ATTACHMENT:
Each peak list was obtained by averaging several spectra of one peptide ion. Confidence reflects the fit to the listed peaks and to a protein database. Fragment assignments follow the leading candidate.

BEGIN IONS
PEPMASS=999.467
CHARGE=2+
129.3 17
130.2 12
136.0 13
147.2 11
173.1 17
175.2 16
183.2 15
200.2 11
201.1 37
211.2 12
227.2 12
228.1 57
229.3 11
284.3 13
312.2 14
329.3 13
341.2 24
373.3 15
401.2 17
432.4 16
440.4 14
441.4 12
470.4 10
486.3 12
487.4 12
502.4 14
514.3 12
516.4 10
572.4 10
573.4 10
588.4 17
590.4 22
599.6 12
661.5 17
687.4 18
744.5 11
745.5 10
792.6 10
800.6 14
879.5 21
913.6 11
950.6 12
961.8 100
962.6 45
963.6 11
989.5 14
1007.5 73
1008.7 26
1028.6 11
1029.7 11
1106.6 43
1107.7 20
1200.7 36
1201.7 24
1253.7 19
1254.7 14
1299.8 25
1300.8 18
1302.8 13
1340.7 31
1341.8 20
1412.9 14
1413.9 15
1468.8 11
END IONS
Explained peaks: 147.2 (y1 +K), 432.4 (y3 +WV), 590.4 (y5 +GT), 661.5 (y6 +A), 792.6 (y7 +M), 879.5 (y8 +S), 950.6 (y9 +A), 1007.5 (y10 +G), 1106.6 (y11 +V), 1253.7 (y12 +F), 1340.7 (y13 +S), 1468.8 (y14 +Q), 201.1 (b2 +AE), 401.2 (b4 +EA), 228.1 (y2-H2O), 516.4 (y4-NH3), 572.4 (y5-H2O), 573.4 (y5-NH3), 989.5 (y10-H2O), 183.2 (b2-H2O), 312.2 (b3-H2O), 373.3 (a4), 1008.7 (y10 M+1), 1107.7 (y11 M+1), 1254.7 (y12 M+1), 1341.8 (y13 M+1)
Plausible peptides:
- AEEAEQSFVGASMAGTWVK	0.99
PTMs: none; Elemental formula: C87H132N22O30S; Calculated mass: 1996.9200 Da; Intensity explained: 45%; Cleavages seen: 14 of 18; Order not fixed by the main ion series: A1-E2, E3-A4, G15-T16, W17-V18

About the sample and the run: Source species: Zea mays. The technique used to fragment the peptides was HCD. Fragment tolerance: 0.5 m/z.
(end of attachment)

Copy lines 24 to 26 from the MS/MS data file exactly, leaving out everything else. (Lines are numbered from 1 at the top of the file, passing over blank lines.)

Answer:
432.4 16
440.4 14
441.4 12